The Rose in Snow photo by Amalie Issa
The room was suddenly rich and the great bay-window was
Spawning snow and pink roses against it
Soundlessly collateral and incompatible:
World is suddener than we fancy it.
World is crazier and more of it than we think,
Incorrigibly plural. I peel and portion
A tangerine and spit the pips and feel
The drunkenness of things being various.
And the fire flames with a bubbling sound for world
Is more spiteful and gay than one supposes -
On the tongue on the eyes on the ears in the palms of one's hands -
There is more than glass between the snow and the huge roses.
Frederick Louis MacNeice CBE (12 September 1907 – 3 September 1963) was an Irish poet and playwright. He was part of the generation of "thirties poets" which included W. H. Auden, Stephen Spender and Cecil Day-Lewis; nicknamed "MacSpaunday" as a group — a name invented by Roy Campbell, in his Talking Bronco (1946). His body of work was widely appreciated by the public during his lifetime, due in part to his relaxed, but socially and emotionally aware style. Never as overtly (or simplistically) political as some of his contemporaries, his work shows a humane opposition to totalitarianism as well as an acute awareness of his Irish roots. MacNeice was an alcoholic. Wiki says that he "lived on alcohol" (instead of eating) in his last years and he died young of bronchitis that evolved into viral pneumonia after an extended exposure to a storm on the moor.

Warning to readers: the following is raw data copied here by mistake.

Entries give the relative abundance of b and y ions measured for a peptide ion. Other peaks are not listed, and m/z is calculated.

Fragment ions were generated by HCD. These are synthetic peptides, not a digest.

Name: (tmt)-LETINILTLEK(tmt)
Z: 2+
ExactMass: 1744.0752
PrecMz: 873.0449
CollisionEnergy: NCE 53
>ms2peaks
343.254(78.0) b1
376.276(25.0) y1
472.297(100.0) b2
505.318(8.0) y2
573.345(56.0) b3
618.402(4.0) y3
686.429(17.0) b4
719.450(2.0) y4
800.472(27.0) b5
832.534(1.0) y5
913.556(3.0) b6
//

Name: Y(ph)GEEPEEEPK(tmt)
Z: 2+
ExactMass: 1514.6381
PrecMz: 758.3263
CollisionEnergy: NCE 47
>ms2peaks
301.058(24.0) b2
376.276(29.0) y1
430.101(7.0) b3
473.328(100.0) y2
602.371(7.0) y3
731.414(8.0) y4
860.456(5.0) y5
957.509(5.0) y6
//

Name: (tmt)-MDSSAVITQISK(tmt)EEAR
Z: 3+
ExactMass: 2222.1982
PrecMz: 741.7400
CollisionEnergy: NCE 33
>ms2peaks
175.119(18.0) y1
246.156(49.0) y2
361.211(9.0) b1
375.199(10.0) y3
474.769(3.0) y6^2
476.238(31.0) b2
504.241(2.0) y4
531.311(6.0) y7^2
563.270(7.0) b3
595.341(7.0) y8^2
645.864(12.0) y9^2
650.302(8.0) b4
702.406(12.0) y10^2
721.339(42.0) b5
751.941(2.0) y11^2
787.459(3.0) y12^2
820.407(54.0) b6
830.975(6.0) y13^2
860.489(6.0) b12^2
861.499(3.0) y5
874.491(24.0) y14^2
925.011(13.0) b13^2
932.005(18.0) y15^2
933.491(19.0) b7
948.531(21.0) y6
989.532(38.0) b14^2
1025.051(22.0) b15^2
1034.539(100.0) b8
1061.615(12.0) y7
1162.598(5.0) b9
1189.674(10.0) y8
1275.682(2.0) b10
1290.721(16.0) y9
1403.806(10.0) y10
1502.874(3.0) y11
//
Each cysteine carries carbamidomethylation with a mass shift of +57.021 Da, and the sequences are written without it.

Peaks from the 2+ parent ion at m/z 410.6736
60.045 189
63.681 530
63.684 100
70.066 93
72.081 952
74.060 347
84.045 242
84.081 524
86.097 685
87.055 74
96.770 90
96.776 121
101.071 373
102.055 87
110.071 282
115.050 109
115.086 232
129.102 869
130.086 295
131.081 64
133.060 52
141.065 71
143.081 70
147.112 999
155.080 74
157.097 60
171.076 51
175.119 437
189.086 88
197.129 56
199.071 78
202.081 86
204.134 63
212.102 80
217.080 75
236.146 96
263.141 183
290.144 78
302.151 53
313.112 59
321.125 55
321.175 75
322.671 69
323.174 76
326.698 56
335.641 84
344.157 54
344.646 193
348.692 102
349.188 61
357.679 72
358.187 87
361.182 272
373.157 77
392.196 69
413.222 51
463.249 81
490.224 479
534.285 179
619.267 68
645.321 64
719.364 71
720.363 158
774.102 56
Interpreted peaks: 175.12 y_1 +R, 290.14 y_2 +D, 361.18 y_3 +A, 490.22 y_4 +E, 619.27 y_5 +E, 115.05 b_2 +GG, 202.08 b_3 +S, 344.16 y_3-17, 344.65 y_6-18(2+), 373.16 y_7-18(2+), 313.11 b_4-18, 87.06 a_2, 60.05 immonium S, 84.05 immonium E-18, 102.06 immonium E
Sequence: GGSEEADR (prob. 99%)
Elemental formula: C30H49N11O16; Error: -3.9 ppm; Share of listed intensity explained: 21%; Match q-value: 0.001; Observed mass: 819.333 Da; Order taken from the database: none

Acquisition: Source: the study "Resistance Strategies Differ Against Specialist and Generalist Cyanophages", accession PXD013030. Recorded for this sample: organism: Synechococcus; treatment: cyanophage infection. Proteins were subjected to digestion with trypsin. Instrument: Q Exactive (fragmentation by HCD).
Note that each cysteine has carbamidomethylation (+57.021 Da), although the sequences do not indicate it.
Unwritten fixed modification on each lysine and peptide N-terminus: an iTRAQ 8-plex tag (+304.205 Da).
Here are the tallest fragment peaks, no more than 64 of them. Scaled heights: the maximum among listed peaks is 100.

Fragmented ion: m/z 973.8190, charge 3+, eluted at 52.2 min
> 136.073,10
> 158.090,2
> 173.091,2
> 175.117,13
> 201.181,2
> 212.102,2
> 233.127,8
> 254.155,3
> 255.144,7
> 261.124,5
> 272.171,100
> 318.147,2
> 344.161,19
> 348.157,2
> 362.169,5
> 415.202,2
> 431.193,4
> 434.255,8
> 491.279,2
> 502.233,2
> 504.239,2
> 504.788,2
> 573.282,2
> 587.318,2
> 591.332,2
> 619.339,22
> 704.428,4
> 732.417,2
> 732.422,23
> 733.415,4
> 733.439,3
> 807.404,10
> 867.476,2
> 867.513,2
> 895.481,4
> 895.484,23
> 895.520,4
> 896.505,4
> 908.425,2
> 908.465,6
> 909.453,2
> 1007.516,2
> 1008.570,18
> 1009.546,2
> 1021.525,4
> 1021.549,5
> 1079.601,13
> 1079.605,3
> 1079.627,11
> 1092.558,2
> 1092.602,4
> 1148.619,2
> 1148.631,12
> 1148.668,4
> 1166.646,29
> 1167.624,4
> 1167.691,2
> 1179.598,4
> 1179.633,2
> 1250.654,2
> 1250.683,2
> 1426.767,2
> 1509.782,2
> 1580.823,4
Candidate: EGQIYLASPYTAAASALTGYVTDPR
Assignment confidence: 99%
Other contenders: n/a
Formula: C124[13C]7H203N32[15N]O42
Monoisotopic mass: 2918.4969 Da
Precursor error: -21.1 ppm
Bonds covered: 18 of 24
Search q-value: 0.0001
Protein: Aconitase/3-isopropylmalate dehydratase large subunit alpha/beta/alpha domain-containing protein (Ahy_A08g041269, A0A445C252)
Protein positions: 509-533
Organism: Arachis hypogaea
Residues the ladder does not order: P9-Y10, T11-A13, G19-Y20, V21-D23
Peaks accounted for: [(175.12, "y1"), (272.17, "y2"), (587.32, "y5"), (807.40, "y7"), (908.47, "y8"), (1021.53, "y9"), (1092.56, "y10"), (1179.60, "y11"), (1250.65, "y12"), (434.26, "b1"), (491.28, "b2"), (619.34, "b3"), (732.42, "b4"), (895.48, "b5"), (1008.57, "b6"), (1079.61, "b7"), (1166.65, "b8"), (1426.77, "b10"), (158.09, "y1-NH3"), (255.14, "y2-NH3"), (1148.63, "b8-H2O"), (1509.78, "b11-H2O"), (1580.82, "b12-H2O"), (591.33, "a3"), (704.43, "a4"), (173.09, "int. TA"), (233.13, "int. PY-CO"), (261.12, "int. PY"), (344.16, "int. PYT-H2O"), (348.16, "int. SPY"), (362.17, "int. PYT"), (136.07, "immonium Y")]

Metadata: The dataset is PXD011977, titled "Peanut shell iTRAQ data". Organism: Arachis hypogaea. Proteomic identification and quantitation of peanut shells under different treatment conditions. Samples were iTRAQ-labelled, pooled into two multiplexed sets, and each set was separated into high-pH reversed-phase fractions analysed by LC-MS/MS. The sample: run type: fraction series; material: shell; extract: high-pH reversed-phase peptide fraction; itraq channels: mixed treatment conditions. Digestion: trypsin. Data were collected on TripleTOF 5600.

Louis MacNeice Said This
God, how you said it,
There is more than glass between
The sides of the world.
There is snow falling
And on this side, pink roses
The outer cold white snowflakes
While I eat my fruit.
How you said all that
Is a flaming bubbling pot
Deep in my true soul.
Written January 03, 2009 8:41 PM
First Posted, May 18, 2009